How Buddy‘s became Buddy’s
With our family being a part of the community for over 100+ years, our family ties run deep. We value this community and feel like each neighbor are a part of our family. Growing up, we always had a home base we visited for any family events or holidays; that place was Buddy’s. Buddy became the icon for our family and our glue for all things. She taught us the values of life, love, and family. We owe so much to her for providing us with all of the memories and life lessons. When it came time to name the store, her’s was the only one that came to mind.
Donna Othella “Buddy” Howell was the third daughter of John and Othella Howell, and was one of 15 children. Her daddy built the house in which she was born and lived in for over 90 years. The majority of those years she lived with her older sister Annie Howell Rabon. She was like a second mother to Annie’s daughter Frances Gregory, and a second grandmother to Frances and Jim’s children Bo, Lynn and Hope Gregory. She preferred they call her “Buddy” instead of Aunt Donna. The name stuck and she was affectionately called “Buddy” for the rest of her 98 years.
A very strong and independent woman, Buddy worked in the operating room at Fort Jackson, now known as Moncrief Army Hospital, for all of her adult life. After Annie remarried in the 1960’s and moved to Lugoff, Buddy stayed on in the family home alone. She had all sorts of farm animals over the years – cows, goats, pigs, horses – and cared for them and her farm well into her 80’s. As long as she was able, she traveled to North Carolina to visit her brothers’ families, and she was always up for vacation trips with the Gregory’s. She loved the mountains, the beach and everywhere in between.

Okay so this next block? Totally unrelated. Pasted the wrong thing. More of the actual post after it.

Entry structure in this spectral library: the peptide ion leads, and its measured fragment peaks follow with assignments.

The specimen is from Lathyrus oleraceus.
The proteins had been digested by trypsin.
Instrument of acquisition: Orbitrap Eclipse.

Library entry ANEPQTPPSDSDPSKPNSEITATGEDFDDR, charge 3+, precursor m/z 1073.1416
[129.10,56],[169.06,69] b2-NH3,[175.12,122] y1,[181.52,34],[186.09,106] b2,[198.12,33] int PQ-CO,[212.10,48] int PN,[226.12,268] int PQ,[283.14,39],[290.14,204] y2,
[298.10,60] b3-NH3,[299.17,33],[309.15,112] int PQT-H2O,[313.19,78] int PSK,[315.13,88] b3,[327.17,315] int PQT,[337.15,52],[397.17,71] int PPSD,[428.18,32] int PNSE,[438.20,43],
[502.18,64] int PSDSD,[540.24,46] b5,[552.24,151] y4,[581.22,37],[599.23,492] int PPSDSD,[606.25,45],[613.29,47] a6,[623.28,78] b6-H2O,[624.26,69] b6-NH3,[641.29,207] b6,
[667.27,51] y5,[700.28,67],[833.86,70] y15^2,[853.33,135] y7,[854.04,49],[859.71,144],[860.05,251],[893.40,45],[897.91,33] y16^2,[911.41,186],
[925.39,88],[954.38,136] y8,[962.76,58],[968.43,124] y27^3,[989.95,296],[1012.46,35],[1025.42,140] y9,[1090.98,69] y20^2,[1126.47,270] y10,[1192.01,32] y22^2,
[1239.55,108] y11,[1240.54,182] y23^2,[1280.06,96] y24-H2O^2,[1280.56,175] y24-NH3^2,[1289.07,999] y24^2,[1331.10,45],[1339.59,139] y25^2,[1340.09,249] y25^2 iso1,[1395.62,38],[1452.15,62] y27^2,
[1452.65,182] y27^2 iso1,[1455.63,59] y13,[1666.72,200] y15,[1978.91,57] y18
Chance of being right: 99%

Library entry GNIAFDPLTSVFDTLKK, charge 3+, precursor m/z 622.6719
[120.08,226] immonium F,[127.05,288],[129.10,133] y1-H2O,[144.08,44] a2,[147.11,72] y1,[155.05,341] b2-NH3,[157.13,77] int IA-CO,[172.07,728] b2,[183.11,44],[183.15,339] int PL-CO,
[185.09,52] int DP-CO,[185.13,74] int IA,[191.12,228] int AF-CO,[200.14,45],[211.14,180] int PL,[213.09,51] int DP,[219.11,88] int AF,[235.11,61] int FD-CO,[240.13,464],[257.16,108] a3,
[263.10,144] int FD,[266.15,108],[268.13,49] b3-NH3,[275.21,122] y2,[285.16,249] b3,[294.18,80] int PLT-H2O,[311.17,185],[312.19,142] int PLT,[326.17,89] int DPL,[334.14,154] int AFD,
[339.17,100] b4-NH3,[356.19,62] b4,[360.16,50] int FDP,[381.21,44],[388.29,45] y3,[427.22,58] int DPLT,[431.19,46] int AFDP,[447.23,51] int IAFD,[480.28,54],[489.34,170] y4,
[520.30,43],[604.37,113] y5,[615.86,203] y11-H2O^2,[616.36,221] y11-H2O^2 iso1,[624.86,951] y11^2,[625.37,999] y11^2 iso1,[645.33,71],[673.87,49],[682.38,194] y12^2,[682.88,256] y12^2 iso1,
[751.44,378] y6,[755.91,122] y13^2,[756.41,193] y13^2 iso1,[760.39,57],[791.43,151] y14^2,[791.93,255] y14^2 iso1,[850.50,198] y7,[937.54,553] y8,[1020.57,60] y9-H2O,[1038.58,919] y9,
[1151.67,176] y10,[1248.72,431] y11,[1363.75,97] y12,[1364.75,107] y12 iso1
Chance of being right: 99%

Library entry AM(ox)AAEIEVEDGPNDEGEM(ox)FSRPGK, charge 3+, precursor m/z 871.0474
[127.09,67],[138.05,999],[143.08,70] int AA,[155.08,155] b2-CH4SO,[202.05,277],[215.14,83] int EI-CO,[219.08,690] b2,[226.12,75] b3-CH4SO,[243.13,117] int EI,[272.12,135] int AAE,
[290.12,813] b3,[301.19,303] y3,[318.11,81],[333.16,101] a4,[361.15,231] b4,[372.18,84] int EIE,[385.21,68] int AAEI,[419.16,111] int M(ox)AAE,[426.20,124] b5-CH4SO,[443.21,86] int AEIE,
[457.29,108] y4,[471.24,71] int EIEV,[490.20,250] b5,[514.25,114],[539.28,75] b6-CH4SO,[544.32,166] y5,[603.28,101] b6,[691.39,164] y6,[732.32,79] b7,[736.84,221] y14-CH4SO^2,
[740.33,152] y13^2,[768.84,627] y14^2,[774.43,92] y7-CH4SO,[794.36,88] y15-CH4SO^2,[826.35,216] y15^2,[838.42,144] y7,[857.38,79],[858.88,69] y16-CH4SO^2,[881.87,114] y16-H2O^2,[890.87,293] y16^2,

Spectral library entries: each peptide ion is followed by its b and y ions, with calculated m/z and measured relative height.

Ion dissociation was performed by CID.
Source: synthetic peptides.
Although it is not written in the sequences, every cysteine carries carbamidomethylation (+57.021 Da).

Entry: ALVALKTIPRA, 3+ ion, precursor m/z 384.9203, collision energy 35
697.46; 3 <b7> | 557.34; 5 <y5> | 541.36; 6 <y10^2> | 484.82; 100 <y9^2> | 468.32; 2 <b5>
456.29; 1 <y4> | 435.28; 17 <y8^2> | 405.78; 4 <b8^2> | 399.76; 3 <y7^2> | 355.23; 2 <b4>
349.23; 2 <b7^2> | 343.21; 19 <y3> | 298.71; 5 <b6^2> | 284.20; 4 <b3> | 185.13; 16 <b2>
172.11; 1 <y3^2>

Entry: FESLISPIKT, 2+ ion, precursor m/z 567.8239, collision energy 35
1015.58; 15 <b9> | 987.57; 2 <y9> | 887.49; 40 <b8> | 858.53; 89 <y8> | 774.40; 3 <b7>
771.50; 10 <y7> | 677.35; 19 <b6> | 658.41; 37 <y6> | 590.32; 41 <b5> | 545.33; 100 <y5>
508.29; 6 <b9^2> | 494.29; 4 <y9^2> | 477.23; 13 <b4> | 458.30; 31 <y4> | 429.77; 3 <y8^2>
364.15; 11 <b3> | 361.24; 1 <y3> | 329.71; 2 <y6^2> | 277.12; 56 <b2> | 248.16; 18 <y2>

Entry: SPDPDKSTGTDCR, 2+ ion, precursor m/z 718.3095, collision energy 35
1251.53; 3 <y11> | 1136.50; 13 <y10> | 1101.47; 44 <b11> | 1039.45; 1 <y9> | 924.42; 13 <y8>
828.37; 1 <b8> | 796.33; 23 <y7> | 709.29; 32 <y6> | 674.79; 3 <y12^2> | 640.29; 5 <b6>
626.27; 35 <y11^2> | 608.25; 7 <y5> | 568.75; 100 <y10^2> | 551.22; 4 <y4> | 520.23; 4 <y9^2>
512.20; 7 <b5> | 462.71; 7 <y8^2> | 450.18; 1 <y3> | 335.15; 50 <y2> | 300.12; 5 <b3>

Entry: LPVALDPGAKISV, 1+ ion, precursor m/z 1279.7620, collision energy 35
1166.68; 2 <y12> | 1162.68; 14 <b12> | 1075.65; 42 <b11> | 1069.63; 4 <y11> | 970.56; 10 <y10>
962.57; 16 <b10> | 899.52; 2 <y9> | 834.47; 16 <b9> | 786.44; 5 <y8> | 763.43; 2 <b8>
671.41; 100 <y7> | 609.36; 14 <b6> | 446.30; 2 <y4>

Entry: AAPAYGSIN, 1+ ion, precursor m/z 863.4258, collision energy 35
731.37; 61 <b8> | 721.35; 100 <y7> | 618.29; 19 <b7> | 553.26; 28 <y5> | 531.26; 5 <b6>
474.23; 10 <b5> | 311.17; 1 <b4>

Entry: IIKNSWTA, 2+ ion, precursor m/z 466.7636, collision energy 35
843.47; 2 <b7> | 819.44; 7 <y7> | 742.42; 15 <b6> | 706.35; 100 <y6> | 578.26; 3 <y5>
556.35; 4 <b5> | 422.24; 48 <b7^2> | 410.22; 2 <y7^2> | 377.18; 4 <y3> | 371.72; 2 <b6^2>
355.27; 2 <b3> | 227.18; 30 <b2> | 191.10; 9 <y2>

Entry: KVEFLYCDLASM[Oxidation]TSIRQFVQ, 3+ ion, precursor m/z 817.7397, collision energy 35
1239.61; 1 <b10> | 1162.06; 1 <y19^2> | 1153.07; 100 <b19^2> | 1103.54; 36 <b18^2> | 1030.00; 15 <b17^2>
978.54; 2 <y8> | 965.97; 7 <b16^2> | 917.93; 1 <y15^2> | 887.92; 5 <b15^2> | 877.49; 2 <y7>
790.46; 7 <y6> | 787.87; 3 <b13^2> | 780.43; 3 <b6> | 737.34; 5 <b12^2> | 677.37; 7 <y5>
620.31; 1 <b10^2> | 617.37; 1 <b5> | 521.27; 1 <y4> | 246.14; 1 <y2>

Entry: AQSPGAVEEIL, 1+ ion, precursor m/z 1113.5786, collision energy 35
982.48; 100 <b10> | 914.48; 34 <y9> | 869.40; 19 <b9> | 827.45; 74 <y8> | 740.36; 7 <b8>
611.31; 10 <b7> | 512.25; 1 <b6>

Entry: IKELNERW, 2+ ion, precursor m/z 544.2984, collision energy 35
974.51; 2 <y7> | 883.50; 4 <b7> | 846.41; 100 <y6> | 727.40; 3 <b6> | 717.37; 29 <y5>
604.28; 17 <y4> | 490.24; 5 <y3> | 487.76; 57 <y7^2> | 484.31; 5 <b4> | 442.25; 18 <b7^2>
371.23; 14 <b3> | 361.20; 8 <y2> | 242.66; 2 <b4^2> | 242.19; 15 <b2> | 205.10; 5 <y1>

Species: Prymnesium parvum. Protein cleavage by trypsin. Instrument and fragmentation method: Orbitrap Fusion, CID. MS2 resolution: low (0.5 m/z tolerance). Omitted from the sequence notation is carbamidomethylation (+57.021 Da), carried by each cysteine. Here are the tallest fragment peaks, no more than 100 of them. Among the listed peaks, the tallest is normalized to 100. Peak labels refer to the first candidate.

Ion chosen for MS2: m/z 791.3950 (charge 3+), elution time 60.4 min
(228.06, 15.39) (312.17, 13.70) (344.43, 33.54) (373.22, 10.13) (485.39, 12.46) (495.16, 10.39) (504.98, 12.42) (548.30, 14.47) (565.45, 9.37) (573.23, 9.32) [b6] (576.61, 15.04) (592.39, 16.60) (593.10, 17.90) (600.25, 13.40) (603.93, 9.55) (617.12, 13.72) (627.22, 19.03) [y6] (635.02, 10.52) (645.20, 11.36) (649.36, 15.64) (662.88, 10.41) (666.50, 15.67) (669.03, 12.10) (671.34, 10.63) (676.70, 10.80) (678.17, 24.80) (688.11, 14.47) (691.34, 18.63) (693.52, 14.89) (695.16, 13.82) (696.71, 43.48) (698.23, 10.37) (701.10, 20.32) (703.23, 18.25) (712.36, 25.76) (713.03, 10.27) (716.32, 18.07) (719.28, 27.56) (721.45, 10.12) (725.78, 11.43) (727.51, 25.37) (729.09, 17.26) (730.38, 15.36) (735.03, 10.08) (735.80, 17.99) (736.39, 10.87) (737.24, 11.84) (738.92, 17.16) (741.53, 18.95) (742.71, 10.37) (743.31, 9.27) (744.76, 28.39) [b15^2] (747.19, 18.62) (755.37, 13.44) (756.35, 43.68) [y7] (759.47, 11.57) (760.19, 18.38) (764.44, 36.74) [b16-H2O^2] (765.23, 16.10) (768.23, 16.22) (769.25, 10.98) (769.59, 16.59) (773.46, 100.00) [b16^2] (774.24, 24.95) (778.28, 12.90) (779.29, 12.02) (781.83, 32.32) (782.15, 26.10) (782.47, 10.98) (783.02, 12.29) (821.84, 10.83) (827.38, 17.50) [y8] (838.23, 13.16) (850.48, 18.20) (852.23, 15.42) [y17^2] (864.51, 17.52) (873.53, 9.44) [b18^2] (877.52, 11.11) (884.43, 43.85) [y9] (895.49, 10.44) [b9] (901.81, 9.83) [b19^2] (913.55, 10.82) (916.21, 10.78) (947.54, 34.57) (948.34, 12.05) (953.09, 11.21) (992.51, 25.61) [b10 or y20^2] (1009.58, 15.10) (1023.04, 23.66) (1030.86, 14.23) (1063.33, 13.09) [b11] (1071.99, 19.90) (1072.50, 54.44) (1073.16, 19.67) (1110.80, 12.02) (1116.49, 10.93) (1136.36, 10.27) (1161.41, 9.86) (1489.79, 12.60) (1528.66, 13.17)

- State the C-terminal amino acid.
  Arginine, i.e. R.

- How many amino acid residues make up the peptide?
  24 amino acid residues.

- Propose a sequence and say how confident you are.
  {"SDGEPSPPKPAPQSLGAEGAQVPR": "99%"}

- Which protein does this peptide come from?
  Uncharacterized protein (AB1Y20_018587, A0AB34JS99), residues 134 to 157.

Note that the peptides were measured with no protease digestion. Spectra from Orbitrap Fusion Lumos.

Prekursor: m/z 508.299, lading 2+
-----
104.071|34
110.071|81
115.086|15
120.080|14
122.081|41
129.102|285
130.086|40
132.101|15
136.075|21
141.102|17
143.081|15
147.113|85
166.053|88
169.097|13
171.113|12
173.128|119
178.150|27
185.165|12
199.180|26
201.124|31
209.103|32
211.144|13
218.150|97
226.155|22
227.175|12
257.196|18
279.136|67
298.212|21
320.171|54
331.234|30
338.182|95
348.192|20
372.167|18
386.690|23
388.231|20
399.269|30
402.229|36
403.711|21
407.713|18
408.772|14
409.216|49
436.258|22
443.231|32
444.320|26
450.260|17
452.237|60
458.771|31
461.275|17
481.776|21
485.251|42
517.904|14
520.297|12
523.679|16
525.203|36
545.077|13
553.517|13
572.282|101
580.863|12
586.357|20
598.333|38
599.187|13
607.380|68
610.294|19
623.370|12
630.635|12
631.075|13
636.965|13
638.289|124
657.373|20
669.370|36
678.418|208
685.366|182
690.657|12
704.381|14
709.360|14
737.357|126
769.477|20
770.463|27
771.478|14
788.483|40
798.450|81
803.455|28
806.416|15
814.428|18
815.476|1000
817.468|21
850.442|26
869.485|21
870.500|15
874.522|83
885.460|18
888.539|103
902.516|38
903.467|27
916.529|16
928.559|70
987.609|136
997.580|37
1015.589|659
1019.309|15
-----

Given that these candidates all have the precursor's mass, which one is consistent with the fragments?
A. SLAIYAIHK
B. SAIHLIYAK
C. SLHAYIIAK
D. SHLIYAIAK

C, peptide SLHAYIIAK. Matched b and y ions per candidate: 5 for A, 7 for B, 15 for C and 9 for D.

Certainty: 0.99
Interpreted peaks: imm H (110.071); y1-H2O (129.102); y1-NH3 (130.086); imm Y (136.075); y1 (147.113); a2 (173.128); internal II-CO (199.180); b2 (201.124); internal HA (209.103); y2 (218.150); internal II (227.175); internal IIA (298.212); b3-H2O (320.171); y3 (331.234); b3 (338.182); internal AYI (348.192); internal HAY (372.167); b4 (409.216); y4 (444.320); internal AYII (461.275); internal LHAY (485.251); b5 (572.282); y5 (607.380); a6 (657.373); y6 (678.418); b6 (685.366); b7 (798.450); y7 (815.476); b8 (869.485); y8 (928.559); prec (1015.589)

Some of Buddy’s favorite sayings were “You can go home when you can’t go anywhere else”; “Why, I’m just like bad money – I’m likely to show up any time”; and, whenever anyone expressed concern about her going home alone after dark, she would say “That ole devil can get me in the daylight just as well as he can at night.”
She was a founding member of Cedar Creek Methodist Church and was a member of the Eastern Star. She lived a life of service to others – her family, her friends, and her community. Buddy was a remarkable woman and a true friend to all.
From our family to yours!
Share any stories about Buddy or someone like her in your family!